So for me, a any dog is just living in his environment and learning about it and the dogs that are a part of it. His genetics give him a response initially and then learning adds to it. There is no alpha to him, only someone that he follows to the good things when it suits him. Strong dogs rarely look like they are in charge of anything in a traditional sense, in my opinion, unless you look closely. They don't have to look that way because they always get what they want when they want it.

I have heard people called alpha as well. People do mimic what was traditionally thought to be the alpha or the leader. but the true alphas are people I want to be around, when working. not the loud barky strong looking ones. For me, they were quiet, got things done efficiently, without much stress to me. I chose to follow them. typically people I hear called alpha have a puffed up opinion of themselves, don't get much done, and are so headstrong they can't be on a team much less in charge of it. I, like most dogs have a hard time following dumb people or dumb ideas.

The best "alphas" can submit to a more dominant alpha to reach a common goal.

Dogs as a whole are much better than the human race at picking out and following good ideas because their structure and needs/wants are simpler. Humans have developed to where they will follow stupid ideas and pass them on as mentioned in the earlier paper about the theory of memes. I had never heard of that but it makes sense. Our society as viewed on TV and facebook back me up on this. This is why we shouldn't try and keep people alive as much as we do. We provide a safe world where stupid people can grow up and breed and pass on their stupid ideas. safety warnings for humans are as bad for the human race as dog shows for working dog breeds. If we just let stupid people die easier and encouraged them not to breed, we'd become stronger as a race, solving most of our problems within a few generations. Including stray dog/dog health problems that we encounter now.




Dave, can't argue with this logic. Take the human out of the equation though and the domestic dogs have nothing to fall back on except genetics and instinctual behavior. I equate it to a person losing one of the five senses and the others seem to heighten. Living with humans is definately learned as you describe but our suppression of strong instincts in the domestic dog only suppresses those instincts, it doesn't snuff them out. We use those instincts to get what we need from working dogs. It only stands to reason that we can't pick and choose what we want from our dogs makeup but we capitalize on their instinctual behavior. That is why I made my statement about my beliefs. Does it really matter that I know exactly why? No. As long as they all get along without undue vet bills. :)
 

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Howard.

I agree with what you write. I was looking at it more the other way. That alpha dogs/wolves etc were just mistaken initially for learned behavior overlayed on genetics in the first place. That is pretty much what the article said to me. There never were really any alphas as they were first thought to be.

So for me, a any dog is just living in his environment and learning about it and the dogs that are a part of it. His genetics give him a response initially and then learning adds to it. There is no alpha to him, only someone that he follows to the good things when it suits him. Strong dogs rarely look like they are in charge of anything in a traditional sense, in my opinion, unless you look closely. They don't have to look that way because they always get what they want when they want it.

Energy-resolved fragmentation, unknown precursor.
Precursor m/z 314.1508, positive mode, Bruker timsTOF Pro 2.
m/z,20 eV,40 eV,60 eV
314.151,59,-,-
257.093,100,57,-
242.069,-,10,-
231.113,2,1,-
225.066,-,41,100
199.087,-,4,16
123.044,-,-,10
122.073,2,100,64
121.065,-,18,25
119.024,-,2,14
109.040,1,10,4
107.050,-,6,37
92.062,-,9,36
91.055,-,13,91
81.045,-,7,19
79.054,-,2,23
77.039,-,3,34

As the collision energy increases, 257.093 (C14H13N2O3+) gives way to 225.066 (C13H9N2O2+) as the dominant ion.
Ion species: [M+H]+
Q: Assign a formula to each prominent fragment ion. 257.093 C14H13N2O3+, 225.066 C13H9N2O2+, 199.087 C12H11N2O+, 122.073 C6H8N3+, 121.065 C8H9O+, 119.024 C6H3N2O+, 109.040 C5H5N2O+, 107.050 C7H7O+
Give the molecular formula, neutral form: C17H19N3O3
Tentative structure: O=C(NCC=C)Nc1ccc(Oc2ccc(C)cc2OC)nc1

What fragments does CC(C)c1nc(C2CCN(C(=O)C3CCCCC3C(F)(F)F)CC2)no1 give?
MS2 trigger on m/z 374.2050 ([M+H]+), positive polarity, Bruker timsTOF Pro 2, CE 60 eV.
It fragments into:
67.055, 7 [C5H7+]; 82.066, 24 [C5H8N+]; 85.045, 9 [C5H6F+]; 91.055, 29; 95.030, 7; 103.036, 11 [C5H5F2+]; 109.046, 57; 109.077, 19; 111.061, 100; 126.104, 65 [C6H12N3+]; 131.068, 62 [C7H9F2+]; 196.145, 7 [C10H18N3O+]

I have heard people called alpha as well. People do mimic what was traditionally thought to be the alpha or the leader. but the true alphas are people I want to be around, when working. not the loud barky strong looking ones. For me, they were quiet, got things done efficiently, without much stress to me. I chose to follow them. typically people I hear called alpha have a puffed up opinion of themselves, don't get much done, and are so headstrong they can't be on a team much less in charge of it. I, like most dogs have a hard time following dumb people or dumb ideas.

The best "alphas" can submit to a more dominant alpha to reach a common goal.

Dogs as a whole are much better than the human race at picking out and following good ideas because their structure and needs/wants are simpler. Humans have developed to where they will follow stupid ideas and pass them on as mentioned in the earlier paper about the theory of memes. I had never heard of that but it makes sense. Our society as viewed on TV and facebook back me up on this. This is why we shouldn't try and keep people alive as much as we do. We provide a safe world where stupid people can grow up and breed and pass on their stupid ideas. safety warnings for humans are as bad for the human race as dog shows for working dog breeds. If we just let stupid people die easier and encouraged them not to breed, we'd become stronger as a race, solving most of our problems within a few generations. Including stray dog/dog health problems that we encounter now.
Again, I have to agree. Genarally, I think, it comes down to the individual dog and the way each one is hard wired. Comparing them to how people interact in groups etc is a pretty fair analogy. You have natural leaders and followers in any group...man, or animal. You also have some anti social, pushy ass sumbitches or control freaks everywhere you go. :) Maybe the aforementioned are what used to be called "Alpha". Overall, I think we have a parrallel agreement.
 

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somewhat related to the alpha issue

one thing i like about dogs MUCH better than people is that dogs are much more adaptable and are willing to learn/unlearn regardless of age. almost hate to quote the CM TV show, but they really do live in the "now" :)